March 21, 2018

Preferential access to bank credit for those buying houses have also turned houses in attractive investments, and so a house is no longer just a house

Sir, I refer to Sarah O’Connor’s “Cities only work if they accommodate rich and poor” March 21.

She is correct although it would be more precise saying that cities only work if they accommodate all those workers required to make a city work.

Here is my take on this issue.

By politicians and regulators giving so much preference to the purchase of houses, the prices of houses have been inflated beyond reflecting the need of houses, and so have also turned houses into attractive investments. That has created a financial disequilibrium because most workers who would anyhow struggle to pay for just houses, will find it impossible to service mortgages that also reflect the value of investment assets.

Most politicians would naturally want to be seen as helping people buy affordable houses, but they do wrong in that. What they should do is to help people to be able to afford housing, something which is absolutely not the same thing.

Before we clear out this distortion, our cities will suffer from what O’Connor’s describes. Alternatively, current house asset owners, might be required to start building houses where they allow the indispensable workers to live at a reduced rate… something that could affect the value of their houses.

In many places that are too distant for the firefighters to arrive in time, we have already heard of building houses in order to provide homes close by to these.

PS. For the purpose of the capital requirements for banks regulators have risk weighted  residential mortgages with 35% and loans to entrepreneurs with 100%, which means bank can leverage much more with residential mortgages than with loans to entrepreneurs, which means banks earn much higher expected risk adjusted return on equity with residential mortgages than with loans to entrepreneurs, which mean we will end up sitting in houses without the jobs that could provide the income to service mortgages or utilities.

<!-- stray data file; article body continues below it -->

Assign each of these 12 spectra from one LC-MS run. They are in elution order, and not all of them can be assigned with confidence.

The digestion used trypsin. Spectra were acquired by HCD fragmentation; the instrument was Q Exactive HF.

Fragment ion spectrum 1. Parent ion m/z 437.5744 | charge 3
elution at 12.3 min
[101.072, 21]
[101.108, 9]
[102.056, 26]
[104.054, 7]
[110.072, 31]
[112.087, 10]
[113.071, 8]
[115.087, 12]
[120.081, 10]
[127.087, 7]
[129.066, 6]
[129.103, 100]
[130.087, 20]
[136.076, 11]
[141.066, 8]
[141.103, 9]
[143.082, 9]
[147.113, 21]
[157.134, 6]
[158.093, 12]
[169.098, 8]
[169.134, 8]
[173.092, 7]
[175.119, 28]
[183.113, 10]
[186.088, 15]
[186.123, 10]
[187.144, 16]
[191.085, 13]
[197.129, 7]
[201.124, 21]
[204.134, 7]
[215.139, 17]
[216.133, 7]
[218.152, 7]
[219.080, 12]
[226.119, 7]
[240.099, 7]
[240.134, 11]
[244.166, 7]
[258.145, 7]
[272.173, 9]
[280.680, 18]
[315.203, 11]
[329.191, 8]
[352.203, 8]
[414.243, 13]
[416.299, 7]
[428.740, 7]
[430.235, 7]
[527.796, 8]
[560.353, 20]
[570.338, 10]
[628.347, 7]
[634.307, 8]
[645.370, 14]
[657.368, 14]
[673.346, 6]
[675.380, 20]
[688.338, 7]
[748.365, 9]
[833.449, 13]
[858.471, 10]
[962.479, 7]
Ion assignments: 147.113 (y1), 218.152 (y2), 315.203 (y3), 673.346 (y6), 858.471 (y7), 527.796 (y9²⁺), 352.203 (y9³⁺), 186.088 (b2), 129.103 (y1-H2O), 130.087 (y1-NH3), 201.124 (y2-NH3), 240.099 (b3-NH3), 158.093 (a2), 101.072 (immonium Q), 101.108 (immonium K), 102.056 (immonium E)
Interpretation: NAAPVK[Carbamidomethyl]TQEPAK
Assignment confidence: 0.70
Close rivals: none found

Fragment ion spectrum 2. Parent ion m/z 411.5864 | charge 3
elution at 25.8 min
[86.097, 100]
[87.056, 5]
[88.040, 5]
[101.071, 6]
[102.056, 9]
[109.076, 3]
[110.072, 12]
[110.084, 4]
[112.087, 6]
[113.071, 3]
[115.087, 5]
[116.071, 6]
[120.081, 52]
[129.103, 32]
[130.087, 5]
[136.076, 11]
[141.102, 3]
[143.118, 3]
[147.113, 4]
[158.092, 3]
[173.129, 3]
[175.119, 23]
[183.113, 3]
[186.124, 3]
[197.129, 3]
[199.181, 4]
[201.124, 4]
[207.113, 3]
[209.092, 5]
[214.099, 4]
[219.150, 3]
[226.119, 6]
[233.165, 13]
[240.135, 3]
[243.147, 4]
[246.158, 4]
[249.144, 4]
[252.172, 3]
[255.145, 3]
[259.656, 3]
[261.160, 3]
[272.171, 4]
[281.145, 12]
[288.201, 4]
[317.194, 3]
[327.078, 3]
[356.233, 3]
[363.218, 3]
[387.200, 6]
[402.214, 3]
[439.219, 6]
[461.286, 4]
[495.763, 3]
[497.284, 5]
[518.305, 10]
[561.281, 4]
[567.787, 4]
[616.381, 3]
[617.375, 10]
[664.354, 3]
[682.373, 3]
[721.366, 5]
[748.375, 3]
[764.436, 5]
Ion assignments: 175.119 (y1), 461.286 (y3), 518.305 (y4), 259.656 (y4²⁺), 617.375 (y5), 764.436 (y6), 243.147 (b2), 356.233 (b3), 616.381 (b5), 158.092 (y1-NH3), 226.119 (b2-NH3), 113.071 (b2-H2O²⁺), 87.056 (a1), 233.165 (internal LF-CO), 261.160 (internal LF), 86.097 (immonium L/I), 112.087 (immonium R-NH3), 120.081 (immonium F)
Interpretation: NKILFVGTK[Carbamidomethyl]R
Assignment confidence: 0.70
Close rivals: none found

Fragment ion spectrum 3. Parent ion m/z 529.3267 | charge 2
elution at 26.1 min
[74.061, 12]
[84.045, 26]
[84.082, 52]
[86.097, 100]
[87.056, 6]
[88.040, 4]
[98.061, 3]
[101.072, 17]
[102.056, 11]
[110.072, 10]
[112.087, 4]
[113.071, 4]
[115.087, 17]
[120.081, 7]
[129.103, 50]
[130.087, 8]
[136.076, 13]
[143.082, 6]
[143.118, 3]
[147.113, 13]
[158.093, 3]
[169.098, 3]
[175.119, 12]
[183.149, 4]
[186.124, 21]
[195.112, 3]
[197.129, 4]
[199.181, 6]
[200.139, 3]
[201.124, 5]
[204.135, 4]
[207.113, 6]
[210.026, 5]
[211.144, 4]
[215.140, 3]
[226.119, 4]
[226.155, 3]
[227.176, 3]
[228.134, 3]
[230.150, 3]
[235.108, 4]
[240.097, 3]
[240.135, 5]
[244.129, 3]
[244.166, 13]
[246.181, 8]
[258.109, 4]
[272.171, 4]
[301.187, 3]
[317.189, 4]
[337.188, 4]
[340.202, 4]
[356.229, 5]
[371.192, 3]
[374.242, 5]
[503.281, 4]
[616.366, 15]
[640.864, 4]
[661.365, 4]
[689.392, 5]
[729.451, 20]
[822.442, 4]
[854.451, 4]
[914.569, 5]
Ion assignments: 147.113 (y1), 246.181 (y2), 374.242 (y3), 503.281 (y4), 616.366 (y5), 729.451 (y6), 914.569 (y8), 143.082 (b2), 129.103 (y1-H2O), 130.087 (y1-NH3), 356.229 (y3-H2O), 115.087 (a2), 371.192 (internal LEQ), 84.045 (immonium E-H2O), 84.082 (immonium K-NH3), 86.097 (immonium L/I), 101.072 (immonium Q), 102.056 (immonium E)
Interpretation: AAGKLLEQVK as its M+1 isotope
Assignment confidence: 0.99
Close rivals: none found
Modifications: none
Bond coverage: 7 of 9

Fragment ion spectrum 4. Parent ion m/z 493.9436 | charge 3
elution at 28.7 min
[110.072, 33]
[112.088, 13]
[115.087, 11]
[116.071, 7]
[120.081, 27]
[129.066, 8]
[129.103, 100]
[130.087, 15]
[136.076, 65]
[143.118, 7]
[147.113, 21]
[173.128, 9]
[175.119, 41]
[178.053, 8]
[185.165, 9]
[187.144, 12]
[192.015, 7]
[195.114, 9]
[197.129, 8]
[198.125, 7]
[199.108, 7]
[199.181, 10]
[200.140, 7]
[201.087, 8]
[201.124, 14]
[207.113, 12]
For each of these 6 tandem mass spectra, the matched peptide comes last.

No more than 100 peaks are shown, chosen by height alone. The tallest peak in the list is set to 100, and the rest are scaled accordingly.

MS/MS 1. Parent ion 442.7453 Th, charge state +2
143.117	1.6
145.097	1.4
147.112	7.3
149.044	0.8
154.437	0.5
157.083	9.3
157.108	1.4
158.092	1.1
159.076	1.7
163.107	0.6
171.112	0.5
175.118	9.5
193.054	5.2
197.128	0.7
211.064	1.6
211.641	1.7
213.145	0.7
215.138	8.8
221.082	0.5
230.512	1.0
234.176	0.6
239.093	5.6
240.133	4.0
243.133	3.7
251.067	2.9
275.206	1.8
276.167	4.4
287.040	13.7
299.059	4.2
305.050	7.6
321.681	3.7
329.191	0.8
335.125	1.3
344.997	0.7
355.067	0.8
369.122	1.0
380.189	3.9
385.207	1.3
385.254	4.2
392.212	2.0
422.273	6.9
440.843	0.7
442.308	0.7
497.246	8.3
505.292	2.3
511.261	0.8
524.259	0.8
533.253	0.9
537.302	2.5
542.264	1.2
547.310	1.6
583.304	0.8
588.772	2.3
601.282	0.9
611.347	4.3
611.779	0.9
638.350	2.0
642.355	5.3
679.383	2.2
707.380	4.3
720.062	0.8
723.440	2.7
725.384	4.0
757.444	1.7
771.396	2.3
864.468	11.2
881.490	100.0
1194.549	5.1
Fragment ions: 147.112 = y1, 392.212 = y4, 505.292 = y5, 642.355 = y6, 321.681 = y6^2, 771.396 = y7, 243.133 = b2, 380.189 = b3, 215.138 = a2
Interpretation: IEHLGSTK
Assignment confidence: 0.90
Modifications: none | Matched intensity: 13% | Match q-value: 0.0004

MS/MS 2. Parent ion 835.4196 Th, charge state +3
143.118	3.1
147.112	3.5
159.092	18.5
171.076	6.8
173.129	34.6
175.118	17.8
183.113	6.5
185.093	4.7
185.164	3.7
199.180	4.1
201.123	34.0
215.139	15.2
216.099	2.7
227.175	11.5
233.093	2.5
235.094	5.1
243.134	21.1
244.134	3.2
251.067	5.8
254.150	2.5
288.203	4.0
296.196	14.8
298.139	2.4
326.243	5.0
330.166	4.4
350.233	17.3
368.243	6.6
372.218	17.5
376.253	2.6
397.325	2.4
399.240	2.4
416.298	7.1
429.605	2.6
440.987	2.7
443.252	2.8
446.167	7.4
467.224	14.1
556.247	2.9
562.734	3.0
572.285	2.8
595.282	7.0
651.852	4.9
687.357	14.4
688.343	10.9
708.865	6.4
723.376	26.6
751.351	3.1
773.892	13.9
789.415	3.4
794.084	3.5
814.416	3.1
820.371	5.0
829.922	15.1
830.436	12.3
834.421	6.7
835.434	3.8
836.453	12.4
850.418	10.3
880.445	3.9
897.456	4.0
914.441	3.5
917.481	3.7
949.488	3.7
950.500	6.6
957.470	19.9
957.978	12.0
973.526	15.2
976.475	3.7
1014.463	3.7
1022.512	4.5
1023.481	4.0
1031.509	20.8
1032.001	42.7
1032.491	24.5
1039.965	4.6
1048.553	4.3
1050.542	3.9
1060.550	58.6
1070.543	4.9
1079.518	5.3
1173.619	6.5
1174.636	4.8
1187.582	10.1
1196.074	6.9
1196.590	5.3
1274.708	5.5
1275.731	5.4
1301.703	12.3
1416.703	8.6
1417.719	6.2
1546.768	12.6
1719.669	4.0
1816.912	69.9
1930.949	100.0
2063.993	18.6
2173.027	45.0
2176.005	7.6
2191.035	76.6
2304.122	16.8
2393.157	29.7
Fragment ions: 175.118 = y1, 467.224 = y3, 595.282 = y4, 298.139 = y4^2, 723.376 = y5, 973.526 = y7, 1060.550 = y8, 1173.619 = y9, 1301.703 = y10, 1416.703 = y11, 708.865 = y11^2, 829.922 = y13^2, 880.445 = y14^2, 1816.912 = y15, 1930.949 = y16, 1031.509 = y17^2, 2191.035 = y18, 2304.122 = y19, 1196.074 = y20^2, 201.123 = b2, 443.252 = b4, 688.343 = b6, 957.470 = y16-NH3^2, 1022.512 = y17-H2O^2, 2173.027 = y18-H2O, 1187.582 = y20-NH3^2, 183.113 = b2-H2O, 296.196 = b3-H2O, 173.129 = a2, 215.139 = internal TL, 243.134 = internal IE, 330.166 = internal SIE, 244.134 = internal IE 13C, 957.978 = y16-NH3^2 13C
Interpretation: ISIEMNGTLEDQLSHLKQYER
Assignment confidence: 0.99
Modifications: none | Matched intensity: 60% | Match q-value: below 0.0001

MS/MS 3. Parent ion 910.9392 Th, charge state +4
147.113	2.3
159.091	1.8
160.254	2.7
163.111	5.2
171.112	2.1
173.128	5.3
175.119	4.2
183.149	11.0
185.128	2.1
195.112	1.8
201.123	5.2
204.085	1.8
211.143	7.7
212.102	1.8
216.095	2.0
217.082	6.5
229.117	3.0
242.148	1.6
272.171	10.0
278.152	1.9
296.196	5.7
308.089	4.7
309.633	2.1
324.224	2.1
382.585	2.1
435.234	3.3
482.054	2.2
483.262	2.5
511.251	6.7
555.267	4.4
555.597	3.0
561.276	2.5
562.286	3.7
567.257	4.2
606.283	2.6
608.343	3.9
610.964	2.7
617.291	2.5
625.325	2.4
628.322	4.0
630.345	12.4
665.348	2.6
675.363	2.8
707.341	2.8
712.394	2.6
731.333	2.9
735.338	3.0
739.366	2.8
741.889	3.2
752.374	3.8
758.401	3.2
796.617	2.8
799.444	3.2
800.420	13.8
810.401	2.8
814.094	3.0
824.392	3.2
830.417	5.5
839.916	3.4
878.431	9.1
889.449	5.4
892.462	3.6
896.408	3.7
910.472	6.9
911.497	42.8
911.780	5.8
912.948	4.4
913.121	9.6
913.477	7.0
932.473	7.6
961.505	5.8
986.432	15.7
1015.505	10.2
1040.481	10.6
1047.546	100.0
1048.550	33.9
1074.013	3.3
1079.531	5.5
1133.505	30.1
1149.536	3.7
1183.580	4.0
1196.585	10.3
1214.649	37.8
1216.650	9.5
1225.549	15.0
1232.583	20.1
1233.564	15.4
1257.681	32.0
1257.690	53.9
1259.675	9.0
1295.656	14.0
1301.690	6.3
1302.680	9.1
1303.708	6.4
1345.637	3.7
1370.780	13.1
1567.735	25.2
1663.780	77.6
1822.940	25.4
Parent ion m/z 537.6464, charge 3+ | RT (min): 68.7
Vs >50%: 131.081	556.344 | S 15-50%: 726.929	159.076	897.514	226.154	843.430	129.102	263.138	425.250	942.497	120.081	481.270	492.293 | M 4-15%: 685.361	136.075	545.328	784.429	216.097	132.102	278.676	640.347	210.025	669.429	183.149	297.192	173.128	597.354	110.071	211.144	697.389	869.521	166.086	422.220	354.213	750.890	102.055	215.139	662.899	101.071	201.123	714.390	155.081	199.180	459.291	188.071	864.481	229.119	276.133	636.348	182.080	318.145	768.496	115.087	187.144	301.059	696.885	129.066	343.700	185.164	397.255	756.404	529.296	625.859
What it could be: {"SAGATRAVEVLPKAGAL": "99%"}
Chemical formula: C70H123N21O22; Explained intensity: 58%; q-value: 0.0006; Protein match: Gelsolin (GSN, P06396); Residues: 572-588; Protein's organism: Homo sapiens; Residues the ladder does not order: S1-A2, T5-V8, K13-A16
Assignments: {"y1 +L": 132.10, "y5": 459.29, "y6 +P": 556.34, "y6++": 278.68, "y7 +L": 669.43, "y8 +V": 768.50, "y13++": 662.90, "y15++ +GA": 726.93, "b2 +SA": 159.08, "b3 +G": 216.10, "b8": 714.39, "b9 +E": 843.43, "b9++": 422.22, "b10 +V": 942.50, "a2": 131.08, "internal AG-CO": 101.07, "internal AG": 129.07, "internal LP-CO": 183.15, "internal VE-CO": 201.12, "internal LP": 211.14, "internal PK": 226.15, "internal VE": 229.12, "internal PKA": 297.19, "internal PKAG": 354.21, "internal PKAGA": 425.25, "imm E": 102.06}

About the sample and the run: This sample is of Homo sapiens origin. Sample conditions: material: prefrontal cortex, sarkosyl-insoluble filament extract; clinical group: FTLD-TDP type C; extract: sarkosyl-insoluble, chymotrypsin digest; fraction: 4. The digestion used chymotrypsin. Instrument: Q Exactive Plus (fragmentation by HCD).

PS. How much of current house prices is the direct result of easy financing? I ask because it would be interesting to know how much we are financing with easy financing of houses the easy financing of houses.

PS. One of the biggest pension crisis will be when we see all those who trusted houses to be safe investments, trying to cash out in order to convert these back into main-street purchase capacity to use in older days L

PS. Too much preferential finance for the purchase of houses, which increases demand for houses, which increases houses prices, and turns safe homes into risky investment assets, also promotes inequality as those without a house are further left behind… until L


Bank regulators violated both the efficient markets hypothesis and the rational expectations assumptions.

Wolf writes: “David Vines and Samuel Wills explain… the core macroeconomic model rested on two critical assumptions: the efficient markets hypothesis and rational expectations”

Bank regulators, those who should rationally be more weary of the unexpected, by basing their capital requirements on what was perceived risky, that which bankers were assumed to manage efficiently and rationally, made efficient allocation of bank credit impossible, and so both those critical assumptions were violated.

Wolf writes: “We need also to understand the risks of crises and what to do about them. This is partly because crises are, as the Nobel-laureate Joseph Stiglitz notes, the most costly events”. 

I disagree entirely with this limited Monday morning quarterback view. To measure the real cost we have to measure the full boom and bust cycle. Having, like now, bank regulations that favor banks financing the “safer” present consumption (houses), over the “riskier” future production (entrepreneurs), is a certain way to minimize the returns from our current circle of life.

Wolf writes: “Doctors’ first response to a heart attack is, after all, not to tell the patient to go on a diet. That happens only after they have dealt with the attack itself.”